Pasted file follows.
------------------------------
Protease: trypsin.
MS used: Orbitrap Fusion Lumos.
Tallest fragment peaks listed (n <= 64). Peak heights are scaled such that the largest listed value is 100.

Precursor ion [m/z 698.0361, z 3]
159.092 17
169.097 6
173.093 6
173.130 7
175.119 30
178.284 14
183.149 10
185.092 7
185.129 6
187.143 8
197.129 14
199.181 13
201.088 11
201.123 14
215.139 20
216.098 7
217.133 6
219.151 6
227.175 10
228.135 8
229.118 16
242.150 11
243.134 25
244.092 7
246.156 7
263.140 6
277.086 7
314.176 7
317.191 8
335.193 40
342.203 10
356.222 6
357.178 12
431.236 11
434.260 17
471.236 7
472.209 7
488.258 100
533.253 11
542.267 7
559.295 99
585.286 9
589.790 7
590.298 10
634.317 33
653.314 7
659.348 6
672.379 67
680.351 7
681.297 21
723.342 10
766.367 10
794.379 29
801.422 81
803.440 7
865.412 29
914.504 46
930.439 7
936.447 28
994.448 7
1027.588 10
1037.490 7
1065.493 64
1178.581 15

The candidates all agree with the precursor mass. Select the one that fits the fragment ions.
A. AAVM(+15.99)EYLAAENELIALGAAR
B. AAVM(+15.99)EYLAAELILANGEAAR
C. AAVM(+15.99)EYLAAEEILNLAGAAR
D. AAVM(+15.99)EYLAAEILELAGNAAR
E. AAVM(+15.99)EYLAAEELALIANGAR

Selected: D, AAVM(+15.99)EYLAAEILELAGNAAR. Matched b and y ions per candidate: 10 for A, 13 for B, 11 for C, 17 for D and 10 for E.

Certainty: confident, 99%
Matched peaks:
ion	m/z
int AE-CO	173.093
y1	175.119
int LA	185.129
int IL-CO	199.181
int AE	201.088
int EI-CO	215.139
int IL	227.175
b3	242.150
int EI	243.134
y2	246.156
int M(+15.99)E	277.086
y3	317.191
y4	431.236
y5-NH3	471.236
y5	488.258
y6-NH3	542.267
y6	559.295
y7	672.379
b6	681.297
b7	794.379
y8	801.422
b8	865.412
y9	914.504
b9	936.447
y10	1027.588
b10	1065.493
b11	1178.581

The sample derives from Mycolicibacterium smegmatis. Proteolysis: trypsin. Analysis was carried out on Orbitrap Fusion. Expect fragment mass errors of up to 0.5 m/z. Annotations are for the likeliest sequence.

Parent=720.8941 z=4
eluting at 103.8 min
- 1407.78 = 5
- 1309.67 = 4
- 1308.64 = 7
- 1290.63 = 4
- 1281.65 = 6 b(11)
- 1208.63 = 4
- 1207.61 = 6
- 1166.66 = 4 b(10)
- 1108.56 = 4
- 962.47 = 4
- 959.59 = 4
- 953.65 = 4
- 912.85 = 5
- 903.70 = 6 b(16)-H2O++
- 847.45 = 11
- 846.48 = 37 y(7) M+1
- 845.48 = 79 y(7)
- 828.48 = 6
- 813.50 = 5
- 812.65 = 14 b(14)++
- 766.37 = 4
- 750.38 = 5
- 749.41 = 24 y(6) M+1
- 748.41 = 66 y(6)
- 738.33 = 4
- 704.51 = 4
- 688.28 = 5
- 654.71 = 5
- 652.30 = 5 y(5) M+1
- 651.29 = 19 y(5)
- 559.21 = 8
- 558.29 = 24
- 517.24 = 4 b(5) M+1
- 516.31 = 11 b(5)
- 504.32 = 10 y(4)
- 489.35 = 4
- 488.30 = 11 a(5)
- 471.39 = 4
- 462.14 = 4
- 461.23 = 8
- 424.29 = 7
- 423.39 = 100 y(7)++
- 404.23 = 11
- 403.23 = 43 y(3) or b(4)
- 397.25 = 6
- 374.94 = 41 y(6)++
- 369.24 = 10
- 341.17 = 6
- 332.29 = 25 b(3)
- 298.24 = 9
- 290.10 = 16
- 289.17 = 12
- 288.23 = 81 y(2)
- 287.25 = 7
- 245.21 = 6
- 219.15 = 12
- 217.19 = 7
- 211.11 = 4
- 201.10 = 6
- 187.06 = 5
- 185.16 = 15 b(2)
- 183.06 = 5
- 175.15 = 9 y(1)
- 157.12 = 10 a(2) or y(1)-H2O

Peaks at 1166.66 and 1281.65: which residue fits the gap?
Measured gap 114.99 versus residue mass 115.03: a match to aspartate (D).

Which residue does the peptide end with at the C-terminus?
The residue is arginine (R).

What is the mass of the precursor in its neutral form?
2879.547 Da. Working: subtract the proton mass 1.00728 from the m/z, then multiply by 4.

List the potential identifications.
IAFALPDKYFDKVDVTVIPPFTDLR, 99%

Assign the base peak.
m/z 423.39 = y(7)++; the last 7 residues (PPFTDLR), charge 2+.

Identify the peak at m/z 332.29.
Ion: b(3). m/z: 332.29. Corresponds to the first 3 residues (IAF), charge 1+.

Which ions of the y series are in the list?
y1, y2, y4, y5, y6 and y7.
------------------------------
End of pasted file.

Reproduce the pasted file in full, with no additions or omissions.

Protease: trypsin.
MS used: Orbitrap Fusion Lumos.
Tallest fragment peaks listed (n <= 64). Peak heights are scaled such that the largest listed value is 100.

Precursor ion [m/z 698.0361, z 3]
159.092 17
169.097 6
173.093 6
173.130 7
175.119 30
178.284 14
183.149 10
185.092 7
185.129 6
187.143 8
197.129 14
199.181 13
201.088 11
201.123 14
215.139 20
216.098 7
217.133 6
219.151 6
227.175 10
228.135 8
229.118 16
242.150 11
243.134 25
244.092 7
246.156 7
263.140 6
277.086 7
314.176 7
317.191 8
335.193 40
342.203 10
356.222 6
357.178 12
431.236 11
434.260 17
471.236 7
472.209 7
488.258 100
533.253 11
542.267 7
559.295 99
585.286 9
589.790 7
590.298 10
634.317 33
653.314 7
659.348 6
672.379 67
680.351 7
681.297 21
723.342 10
766.367 10
794.379 29
801.422 81
803.440 7
865.412 29
914.504 46
930.439 7
936.447 28
994.448 7
1027.588 10
1037.490 7
1065.493 64
1178.581 15

The candidates all agree with the precursor mass. Select the one that fits the fragment ions.
A. AAVM(+15.99)EYLAAENELIALGAAR
B. AAVM(+15.99)EYLAAELILANGEAAR
C. AAVM(+15.99)EYLAAEEILNLAGAAR
D. AAVM(+15.99)EYLAAEILELAGNAAR
E. AAVM(+15.99)EYLAAEELALIANGAR

Selected: D, AAVM(+15.99)EYLAAEILELAGNAAR. Matched b and y ions per candidate: 10 for A, 13 for B, 11 for C, 17 for D and 10 for E.

Certainty: confident, 99%
Matched peaks:
ion	m/z
int AE-CO	173.093
y1	175.119
int LA	185.129
int IL-CO	199.181
int AE	201.088
int EI-CO	215.139
int IL	227.175
b3	242.150
int EI	243.134
y2	246.156
int M(+15.99)E	277.086
y3	317.191
y4	431.236
y5-NH3	471.236
y5	488.258
y6-NH3	542.267
y6	559.295
y7	672.379
b6	681.297
b7	794.379
y8	801.422
b8	865.412
y9	914.504
b9	936.447
y10	1027.588
b10	1065.493
b11	1178.581

The sample derives from Mycolicibacterium smegmatis. Proteolysis: trypsin. Analysis was carried out on Orbitrap Fusion. Expect fragment mass errors of up to 0.5 m/z. Annotations are for the likeliest sequence.

Parent=720.8941 z=4
eluting at 103.8 min
- 1407.78 = 5
- 1309.67 = 4
- 1308.64 = 7
- 1290.63 = 4
- 1281.65 = 6 b(11)
- 1208.63 = 4
- 1207.61 = 6
- 1166.66 = 4 b(10)
- 1108.56 = 4
- 962.47 = 4
- 959.59 = 4
- 953.65 = 4
- 912.85 = 5
- 903.70 = 6 b(16)-H2O++
- 847.45 = 11
- 846.48 = 37 y(7) M+1
- 845.48 = 79 y(7)
- 828.48 = 6
- 813.50 = 5
- 812.65 = 14 b(14)++
- 766.37 = 4
- 750.38 = 5
- 749.41 = 24 y(6) M+1
- 748.41 = 66 y(6)
- 738.33 = 4
- 704.51 = 4
- 688.28 = 5
- 654.71 = 5
- 652.30 = 5 y(5) M+1
- 651.29 = 19 y(5)
- 559.21 = 8
- 558.29 = 24
- 517.24 = 4 b(5) M+1
- 516.31 = 11 b(5)
- 504.32 = 10 y(4)
- 489.35 = 4
- 488.30 = 11 a(5)
- 471.39 = 4
- 462.14 = 4
- 461.23 = 8
- 424.29 = 7
- 423.39 = 100 y(7)++
- 404.23 = 11
- 403.23 = 43 y(3) or b(4)
- 397.25 = 6
- 374.94 = 41 y(6)++
- 369.24 = 10
- 341.17 = 6
- 332.29 = 25 b(3)
- 298.24 = 9
- 290.10 = 16
- 289.17 = 12
- 288.23 = 81 y(2)
- 287.25 = 7
- 245.21 = 6
- 219.15 = 12
- 217.19 = 7
- 211.11 = 4
- 201.10 = 6
- 187.06 = 5
- 185.16 = 15 b(2)
- 183.06 = 5
- 175.15 = 9 y(1)
- 157.12 = 10 a(2) or y(1)-H2O

Peaks at 1166.66 and 1281.65: which residue fits the gap?
Measured gap 114.99 versus residue mass 115.03: a match to aspartate (D).

Which residue does the peptide end with at the C-terminus?
The residue is arginine (R).

What is the mass of the precursor in its neutral form?
2879.547 Da. Working: subtract the proton mass 1.00728 from the m/z, then multiply by 4.

List the potential identifications.
IAFALPDKYFDKVDVTVIPPFTDLR, 99%

Assign the base peak.
m/z 423.39 = y(7)++; the last 7 residues (PPFTDLR), charge 2+.

Identify the peak at m/z 332.29.
Ion: b(3). m/z: 332.29. Corresponds to the first 3 residues (IAF), charge 1+.

Which ions of the y series are in the list?
y1, y2, y4, y5, y6 and y7.